Saturday, January 3, 2009

Traveling, Twin Style!

When the girls were infants, I would say that traveling with them was a unique experience. Especially the couple of times I traveled by myself with the two of them as infants. I would only travel by myself with them at this point if it was a complete emergency. As I watched other parents with their kids, it seemed like we were all in the same boat now. As soon as they get mobile, I dont think it matters what age they are; you have your hands full. We had a pretty good trip back to Nashville from Albany.

Check-in normally has one parent up at the counter and another feeding our children so that they will stay calm enough to get us all checked in. Then off to the gate where we normally just let them run wild since they will be sitting the rest of the time.

Once on the plane, anything goes. We will do whatever it takes to keep them entertained and quiet during the flight.

Maddie enjoys taking Daddy's hat and wearing it. The game lasted for about 10 minutes. We'll happily take entertainment in 10 minute intervals.

The Wiggles are always the "go-to". Unfortunately, electronic devices are not allowed until 3,000 feet. It is the longest 3,000 feet of my life. This usually holds them off for a little while. Whoever invented the portable DVD player should receive the Nobel Prize.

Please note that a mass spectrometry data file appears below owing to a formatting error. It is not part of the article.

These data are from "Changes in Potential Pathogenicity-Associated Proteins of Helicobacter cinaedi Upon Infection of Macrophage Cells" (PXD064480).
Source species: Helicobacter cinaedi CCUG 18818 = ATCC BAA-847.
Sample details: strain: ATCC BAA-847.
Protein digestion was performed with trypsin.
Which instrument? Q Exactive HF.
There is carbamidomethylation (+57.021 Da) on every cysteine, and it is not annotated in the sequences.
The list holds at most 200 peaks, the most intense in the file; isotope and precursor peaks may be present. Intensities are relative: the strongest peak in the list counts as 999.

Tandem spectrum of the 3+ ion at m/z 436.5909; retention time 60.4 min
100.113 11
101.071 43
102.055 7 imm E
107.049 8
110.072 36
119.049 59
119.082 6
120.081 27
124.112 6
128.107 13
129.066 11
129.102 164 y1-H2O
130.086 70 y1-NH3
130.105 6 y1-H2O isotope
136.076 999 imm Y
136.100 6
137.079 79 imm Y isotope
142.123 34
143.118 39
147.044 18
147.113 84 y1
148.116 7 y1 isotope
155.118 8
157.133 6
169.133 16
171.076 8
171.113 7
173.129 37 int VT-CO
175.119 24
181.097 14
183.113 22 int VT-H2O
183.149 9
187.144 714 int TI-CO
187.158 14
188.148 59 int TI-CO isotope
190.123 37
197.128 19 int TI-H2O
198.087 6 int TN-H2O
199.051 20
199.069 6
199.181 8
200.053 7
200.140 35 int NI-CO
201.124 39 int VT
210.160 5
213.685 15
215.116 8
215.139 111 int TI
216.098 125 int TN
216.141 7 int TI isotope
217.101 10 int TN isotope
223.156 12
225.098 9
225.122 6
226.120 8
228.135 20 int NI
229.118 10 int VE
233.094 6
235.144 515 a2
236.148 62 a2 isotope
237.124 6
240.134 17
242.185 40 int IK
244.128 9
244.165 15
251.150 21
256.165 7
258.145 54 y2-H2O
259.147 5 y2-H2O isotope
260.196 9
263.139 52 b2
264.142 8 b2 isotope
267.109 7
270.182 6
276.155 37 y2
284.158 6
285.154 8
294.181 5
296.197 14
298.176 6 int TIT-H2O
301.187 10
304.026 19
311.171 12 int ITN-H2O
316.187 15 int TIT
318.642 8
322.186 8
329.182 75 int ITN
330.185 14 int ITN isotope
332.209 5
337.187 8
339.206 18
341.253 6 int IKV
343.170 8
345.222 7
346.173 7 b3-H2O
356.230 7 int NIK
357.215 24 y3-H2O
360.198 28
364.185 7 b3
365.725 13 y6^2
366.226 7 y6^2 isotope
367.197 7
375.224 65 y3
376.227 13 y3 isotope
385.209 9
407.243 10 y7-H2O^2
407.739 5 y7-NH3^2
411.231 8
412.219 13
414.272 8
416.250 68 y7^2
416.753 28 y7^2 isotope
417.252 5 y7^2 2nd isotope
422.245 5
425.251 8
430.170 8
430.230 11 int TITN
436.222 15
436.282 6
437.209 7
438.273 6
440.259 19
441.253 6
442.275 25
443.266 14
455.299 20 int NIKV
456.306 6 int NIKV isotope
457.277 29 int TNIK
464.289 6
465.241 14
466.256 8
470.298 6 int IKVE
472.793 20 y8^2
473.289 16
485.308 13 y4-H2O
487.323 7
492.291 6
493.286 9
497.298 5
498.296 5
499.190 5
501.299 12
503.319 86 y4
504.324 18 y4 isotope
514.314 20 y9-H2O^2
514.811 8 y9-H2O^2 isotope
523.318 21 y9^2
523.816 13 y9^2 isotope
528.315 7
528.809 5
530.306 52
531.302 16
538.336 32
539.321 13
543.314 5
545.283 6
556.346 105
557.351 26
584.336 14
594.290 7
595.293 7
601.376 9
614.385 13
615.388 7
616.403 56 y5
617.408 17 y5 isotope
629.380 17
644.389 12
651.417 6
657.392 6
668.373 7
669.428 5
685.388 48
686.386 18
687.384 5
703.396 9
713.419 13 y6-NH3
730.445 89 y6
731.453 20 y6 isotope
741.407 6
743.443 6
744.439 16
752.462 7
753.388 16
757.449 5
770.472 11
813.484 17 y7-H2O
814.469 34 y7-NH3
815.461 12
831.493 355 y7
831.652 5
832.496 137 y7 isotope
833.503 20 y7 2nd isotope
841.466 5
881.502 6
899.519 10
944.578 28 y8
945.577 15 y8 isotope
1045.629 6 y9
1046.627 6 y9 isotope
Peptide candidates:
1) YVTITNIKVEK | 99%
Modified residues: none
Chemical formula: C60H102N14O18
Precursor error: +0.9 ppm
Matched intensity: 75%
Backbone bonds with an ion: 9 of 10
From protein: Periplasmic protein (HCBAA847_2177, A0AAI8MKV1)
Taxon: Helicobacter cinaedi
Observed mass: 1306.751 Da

Mark attempted to sleep with Maddie in his lap. It didnt work.

When we got to Baltimore, of course our flight was delayed. That left us enough time to catch a snack with the girls and then find some way to entertain them. Then, in Concourse B we found a lone walkway that was foot-traffic-free.

Needless to say, they were entertained until it was time to board.

For your viewing pleasure. Please ignore the freaking out Mom at the end of the video. Escalator safety should not be taken lately. Wikipedia backs me up on this one, since we all know how accurate wikipedia is. According to another website safety experts estimate as many as 70 people are injured every day nationwide riding escalators. I refuse for my daughters to become one of their statistics.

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